Submitted to: Vadose Zone Journal
Publication Type: Peer Reviewed Journal
Publication Acceptance Date: 5/3/2013
Publication Date: 8/1/2013
Citation: Gowda, P., Howell, T.A., Paul, G., Colaizzi, P.D., Marek, T.H., Su, B., Copeland, K.S. 2013. Deriving hourly evapotranspiration (ET) rates with SEBS: A lysimetric evaluation. Vadose Zone Journal. 12(3):1-11. Interpretive Summary: Surface Energy Balance System (SEBS) is one of the major energy balance methods for deriving evapotranspiration (ET) rates from remote sensing data. It requires minimal amount of ancillary data for deriving ET. However, the SEBS has never been evaluated for its ability to estimate ET using lysimetric measurements. In this study, we evaluated the SEBS for estimating ET using Landsat 5 satellite data for summer crops in the Southern High Plains. Estimated hourly ET rates were compared against measured data from four large weighing lysimeters maintained by the USDA-ARS Conservation and Production Laboratory in Bushland, Texas. Performance statistics indicated that SEBS performance was excellent in estimating hourly ET in the Southern High Plains.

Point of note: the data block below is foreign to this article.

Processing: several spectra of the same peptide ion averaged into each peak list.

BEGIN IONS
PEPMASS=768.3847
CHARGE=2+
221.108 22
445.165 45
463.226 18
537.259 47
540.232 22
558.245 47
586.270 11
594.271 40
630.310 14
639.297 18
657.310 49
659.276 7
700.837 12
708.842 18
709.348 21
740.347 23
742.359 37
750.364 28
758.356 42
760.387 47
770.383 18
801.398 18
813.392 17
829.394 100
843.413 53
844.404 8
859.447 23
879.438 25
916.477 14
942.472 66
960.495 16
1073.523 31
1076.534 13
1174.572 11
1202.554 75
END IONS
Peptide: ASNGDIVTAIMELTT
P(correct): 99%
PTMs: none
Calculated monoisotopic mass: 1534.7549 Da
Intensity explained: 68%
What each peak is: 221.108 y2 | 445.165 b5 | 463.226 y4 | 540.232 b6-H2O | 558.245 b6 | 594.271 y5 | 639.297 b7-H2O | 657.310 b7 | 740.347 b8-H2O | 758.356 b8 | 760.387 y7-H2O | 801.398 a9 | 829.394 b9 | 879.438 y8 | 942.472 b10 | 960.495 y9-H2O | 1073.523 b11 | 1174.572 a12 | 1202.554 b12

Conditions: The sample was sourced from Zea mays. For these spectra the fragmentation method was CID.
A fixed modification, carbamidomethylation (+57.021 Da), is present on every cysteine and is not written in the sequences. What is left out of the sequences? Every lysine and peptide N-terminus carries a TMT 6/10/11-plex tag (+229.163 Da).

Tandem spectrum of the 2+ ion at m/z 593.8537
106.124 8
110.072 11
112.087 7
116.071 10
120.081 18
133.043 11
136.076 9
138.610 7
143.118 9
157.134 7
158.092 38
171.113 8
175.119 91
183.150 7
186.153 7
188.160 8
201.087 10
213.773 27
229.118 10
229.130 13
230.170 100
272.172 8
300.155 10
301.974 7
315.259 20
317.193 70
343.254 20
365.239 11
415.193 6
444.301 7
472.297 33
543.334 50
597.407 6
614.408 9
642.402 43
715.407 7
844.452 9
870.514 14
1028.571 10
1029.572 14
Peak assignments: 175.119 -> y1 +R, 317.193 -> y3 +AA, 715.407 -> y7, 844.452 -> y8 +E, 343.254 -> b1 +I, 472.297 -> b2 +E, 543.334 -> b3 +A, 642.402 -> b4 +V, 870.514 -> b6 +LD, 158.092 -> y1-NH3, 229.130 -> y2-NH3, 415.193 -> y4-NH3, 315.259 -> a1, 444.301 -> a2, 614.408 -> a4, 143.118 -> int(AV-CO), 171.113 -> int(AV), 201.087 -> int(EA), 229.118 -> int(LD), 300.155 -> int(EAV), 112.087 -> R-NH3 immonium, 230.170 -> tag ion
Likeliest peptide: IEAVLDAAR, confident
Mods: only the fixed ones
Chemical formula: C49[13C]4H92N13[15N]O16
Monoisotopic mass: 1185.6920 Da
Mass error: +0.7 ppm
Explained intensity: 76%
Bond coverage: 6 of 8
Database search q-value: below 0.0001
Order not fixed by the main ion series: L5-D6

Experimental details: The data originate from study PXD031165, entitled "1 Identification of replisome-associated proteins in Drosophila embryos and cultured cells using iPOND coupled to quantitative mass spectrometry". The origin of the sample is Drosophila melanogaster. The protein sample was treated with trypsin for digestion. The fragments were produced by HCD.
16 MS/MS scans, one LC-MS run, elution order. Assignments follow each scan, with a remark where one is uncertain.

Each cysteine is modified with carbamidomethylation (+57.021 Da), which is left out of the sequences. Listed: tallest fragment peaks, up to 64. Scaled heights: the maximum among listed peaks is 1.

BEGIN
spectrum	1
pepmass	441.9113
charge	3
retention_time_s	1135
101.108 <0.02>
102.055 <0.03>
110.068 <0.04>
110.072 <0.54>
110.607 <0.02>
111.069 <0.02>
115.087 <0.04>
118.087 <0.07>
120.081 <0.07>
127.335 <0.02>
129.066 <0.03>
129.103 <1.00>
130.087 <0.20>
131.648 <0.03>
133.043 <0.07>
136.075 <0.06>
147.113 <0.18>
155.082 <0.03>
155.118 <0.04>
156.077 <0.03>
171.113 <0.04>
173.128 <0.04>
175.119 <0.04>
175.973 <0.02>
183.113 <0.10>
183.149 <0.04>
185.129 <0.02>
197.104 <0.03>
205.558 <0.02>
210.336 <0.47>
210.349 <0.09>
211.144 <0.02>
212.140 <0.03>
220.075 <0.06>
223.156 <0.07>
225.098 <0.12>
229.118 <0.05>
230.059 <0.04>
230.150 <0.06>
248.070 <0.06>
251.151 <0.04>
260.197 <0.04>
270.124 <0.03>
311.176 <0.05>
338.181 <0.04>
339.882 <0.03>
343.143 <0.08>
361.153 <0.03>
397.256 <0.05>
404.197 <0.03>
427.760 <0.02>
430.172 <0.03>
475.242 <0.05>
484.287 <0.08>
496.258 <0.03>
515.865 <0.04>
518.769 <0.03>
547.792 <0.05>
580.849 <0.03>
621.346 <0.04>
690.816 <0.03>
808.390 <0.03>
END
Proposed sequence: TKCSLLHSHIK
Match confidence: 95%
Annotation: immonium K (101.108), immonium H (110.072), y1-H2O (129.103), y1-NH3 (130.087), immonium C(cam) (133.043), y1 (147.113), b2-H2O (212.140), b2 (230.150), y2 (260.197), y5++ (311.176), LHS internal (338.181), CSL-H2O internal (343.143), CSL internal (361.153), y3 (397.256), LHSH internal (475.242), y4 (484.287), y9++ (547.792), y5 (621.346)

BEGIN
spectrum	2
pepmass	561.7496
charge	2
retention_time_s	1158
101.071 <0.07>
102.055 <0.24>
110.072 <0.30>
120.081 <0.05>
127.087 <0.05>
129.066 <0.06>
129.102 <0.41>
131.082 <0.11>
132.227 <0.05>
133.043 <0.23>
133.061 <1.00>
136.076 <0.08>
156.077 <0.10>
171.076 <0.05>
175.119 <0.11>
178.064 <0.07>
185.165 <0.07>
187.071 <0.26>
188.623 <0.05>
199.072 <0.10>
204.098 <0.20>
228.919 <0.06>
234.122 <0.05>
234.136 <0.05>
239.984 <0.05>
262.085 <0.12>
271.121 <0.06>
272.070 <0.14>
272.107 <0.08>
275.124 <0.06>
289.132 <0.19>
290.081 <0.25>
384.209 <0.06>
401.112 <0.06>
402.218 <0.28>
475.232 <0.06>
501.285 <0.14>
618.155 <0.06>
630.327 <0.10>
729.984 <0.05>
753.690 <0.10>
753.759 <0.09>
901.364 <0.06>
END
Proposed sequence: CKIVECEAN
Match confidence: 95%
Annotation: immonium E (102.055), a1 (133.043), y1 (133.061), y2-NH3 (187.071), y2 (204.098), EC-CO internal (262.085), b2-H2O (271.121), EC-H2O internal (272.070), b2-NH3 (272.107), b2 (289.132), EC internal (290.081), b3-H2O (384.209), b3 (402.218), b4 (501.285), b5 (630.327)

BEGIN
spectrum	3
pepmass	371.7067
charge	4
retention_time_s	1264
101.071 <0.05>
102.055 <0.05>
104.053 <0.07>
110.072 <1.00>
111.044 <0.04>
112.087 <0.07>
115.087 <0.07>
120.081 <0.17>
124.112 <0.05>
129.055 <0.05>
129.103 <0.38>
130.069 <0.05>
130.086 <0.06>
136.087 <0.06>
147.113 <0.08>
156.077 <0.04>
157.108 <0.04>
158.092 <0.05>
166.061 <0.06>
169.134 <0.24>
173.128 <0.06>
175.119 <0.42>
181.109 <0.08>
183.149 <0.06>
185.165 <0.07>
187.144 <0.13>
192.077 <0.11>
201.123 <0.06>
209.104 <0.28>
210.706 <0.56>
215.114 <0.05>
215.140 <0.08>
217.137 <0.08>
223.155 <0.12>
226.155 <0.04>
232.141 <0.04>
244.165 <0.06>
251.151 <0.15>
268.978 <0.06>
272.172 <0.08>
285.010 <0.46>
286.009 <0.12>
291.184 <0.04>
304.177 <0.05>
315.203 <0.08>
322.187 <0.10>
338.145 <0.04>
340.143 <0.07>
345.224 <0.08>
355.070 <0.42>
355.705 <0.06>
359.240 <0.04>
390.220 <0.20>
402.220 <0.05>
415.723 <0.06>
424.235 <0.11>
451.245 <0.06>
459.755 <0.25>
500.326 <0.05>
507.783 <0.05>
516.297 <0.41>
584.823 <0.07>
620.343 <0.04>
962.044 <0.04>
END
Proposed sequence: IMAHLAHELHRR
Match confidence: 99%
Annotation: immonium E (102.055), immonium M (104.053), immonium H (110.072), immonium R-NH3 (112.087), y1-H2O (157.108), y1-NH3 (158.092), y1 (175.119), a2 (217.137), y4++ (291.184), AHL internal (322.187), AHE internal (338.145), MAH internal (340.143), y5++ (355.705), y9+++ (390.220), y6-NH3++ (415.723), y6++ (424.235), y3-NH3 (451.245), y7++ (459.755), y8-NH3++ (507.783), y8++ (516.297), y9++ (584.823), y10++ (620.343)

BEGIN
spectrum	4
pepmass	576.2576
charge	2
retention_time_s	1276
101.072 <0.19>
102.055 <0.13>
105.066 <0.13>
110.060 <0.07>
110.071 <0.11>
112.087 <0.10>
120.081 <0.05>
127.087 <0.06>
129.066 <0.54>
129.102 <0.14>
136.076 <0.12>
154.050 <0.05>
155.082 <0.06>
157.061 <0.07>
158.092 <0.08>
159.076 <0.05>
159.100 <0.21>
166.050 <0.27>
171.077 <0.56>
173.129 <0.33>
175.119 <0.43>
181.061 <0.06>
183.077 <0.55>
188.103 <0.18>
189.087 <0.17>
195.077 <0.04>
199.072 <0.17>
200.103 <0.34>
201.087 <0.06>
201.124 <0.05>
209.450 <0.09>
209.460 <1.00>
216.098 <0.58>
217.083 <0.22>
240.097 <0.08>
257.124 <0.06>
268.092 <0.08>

Technical Abstract: Numerous energy balance (EB) algorithms have been developed to use remote sensing data for mapping evapotranspiration (ET) on a regional basis. Adopting any single or combination of these models for an operational ET remote sensing program requires a thorough evaluation. The Surface Energy Balance System (SEBS) was evaluated for its ability to estimate hourly ET rates of summer tall and short crops grown in the Texas High Plains using fifteen Landsat 5 Thematic Mapper scenes acquired during 2006-2009. Performance of SEBS was evaluated by comparing estimated hourly ET values with measured ET data from four large weighing lysimeters each located at the center of a 4.3 ha field in the USDA-ARS Conservation and Production Research Laboratory, Bushland, Texas. The performance of SEBS in estimating hourly ET was excellent for each crop type evaluated under both irrigated and dryland conditions. A locally derived, surface albedo-based soil heat flux (G) model further improved the SEBS performance through improved G estimates. Root mean square error and mean bias error were 0.11 and -0.005 mm h-1, respectively, and the Nash-Sutcliff model efficiency was 0.85 between the measured and calculated hourly ET. Considering the excellent performance with a minimal amount of ancillary data as compared to with other EB algorithms, SEBS is a promising tool for use in an operational ET remote sensing program in the semi-arid Texas High Plains. However, a thorough sensitivity and error propagation analyses of input variables to quantify their impact on ET estimations for the major crops in the Texas High Plains under different agro-climatological conditions are needed before adopting the SEBS into operational ET remote sensing programs for irrigation scheduling or other purposes.